An unpublished opinion of the North Carolina Court of Appeals does not constitute controlling legal authority. Citation is disfavored, but may be permitted in accordance with the provisions of Rule 30(e)(3) of the North Carolina Rules of Appellate Proced ure.

NO. COA04-1015


Filed: 7 June 2005


v .                                 Wake County
                                    No. 03 CVS 12064

    Appeal by defendants from an order entered 18 May 2004 by Judge Stafford G. Bullock in Wake County Superior Court. Heard in the Court of Appeals 9 March 2005.

    No brief for plaintiff-appellee.

    Parker, Poe, Adams & Bernstein, L.L.P., by Melanie Black Dubis and Sarah L. Ford, for defendant-appellants.

    HUNTER, Judge.

    Next Dimension Productions, LLC (“defendant”) appeals from an order dated 18 May 2004 denying a motion to dismiss or compel arbitration. As we agree that the trial court erred in denying the motion to dismiss, we reverse the trial court's order.
    Defendant is a Nevada limited liability company run by Patricia and Leonard Purcell, which distributes and licenses equipment and marketing materials for oxygen bars. Todd Crispell (“plaintiff”) is a North Carolina resident who contacted defendant via its website regarding its products and marketing materials. Plaintiff visited defendant's office in Las Vegas, Nevada, todiscuss purchase of defendant's products. Following this visit, plaintiff and defendant completed agreements in May and June of 2003 for the sale of oxygen bar equipment and for licensing of defendant's name and operating system. Plaintiff signed the sales and licensing agreements in North Carolina and faxed the documents to defendant's Nevada offices. Patricia Purcell signed the licensing agreement on behalf of defendant.
    Equipment was delivered to plaintiff on 18 July 2003 and 4 September 2003. Plaintiff brought suit against defendant for breach of contract, misrepresentation, breach of fiduciary duty, unfair and deceptive practices, and a Racketeer Influenced Corrupt Organization Act violation. Plaintiff alleged damage to some equipment on delivery and failure to deliver some ordered items.
    On 12 November 2003, defendant moved to dismiss the action for lack of subject matter jurisdiction and improper venue, as the contract governing the transaction contained a forum selection clause designating exclusive jurisdiction in the courts of Nevada. Defendant further moved to dismiss the individual claims made by plaintiff against Leonard and Patricia Purcell for insufficient service of process, and to dismiss all claims against defendant for failure to state a claim upon which relief may be granted. In the alternative, defendant moved for the trial court to compel arbitration, as the parties' contract contained a mandatory arbitration clause.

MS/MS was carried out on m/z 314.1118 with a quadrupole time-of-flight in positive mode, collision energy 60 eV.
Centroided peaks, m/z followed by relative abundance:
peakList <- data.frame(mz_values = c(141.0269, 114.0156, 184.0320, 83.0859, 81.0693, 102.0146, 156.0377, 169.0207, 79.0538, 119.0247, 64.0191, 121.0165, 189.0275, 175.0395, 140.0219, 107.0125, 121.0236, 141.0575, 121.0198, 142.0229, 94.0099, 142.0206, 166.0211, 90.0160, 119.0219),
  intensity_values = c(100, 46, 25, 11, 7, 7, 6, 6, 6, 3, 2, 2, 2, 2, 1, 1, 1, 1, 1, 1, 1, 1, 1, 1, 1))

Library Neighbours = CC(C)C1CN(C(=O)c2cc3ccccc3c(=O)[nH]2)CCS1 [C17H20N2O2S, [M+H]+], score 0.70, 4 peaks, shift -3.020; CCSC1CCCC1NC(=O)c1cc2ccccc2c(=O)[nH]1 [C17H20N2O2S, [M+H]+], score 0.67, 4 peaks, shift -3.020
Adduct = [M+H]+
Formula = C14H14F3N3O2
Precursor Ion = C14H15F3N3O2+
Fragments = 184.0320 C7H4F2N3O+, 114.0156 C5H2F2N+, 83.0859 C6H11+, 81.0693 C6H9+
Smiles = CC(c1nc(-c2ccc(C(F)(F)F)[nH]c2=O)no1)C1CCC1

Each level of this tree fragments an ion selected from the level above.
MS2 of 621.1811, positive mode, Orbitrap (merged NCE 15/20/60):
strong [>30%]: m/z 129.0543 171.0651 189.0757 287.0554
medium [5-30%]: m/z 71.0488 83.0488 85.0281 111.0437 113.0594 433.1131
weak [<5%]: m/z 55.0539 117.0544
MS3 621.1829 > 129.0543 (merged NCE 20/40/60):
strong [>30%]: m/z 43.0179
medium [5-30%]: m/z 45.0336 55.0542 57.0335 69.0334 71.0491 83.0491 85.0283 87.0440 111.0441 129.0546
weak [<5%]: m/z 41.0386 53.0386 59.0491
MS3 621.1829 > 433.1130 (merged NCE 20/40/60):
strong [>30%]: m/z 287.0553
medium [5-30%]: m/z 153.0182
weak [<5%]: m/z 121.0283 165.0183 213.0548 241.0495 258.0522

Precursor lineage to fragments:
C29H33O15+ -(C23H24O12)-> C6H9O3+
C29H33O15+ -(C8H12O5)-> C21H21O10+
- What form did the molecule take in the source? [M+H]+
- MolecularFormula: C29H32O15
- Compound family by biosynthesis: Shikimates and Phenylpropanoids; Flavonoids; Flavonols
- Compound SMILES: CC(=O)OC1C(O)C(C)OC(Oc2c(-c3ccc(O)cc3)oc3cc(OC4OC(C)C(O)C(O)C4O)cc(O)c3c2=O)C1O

After a hearing on 21 April 2004, defendant submitted a motion for reconsideration, providing additional affidavits as evidencethat plaintiff had seen the entire licensing agreement prior to its execution. The trial court denied the motion on 18 May 2004. Defendant appeals.
    We initially note that defendant's appeal is properly before this Court. Although denial of a motion to dismiss is ordinarily not immediately appealable, our courts have recognized that a denial of a “'motion to dismiss for improper venue based upon a jurisdiction or venue selection clause dispute deprives the appellant of a substantial right that would be lost.'” Cable Tel Servs., Inc. v. Overland Contr'g., Inc., 154 N.C. App. 639, 641, 574 S.E.2d 31, 33 (2002) (citations omitted).
    Defendant first contends the trial court erred in failing to dismiss plaintiff's action, as venue is not proper in North Carolina based on the forum selection clause contained in the parties' agreement. We agree.
    “We employ the abuse-of-discretion standard to review a trial court's decision concerning clauses on venue selection.” Mark Grp. Int'l, Inc. v. Still, 151 N.C. App. 565, 566, 566 S.E.2d 160, 161 (2002). “In reviewing the trial court's decision in a forum selection case, this Court has held that because the disposition of such cases is highly fact-specific, the abuse-of-discretion standard is the appropriate standard of review.” Cox v. Dine-A-Mate, Inc., 129 N.C. App. 773, 776, 501 S.E.2d 353, 355 (1998). “Under the abuse-of-discretion standard, we review to determine whether a decision is manifestly unsupported by reason, or so arbitrary that it could not have been the result of areasoned decision.” Mark Grp. Int'l, Inc., 151 N.C. App. at 566, 566 S.E.2d at 161.
    We first examine the parties' agreement for evidence of a forum selection clause. Our courts have held that:
        “[W]here the parties have deliberately put their engagements in writing in such terms as import a legal obligation free of uncertainty, it is presumed the writing was intended by the parties to represent all their engagements as to the elements dealt with in the writing. Accordingly, all prior and contemporaneous negotiations in respect to those elements are deemed merged in the written agreement.”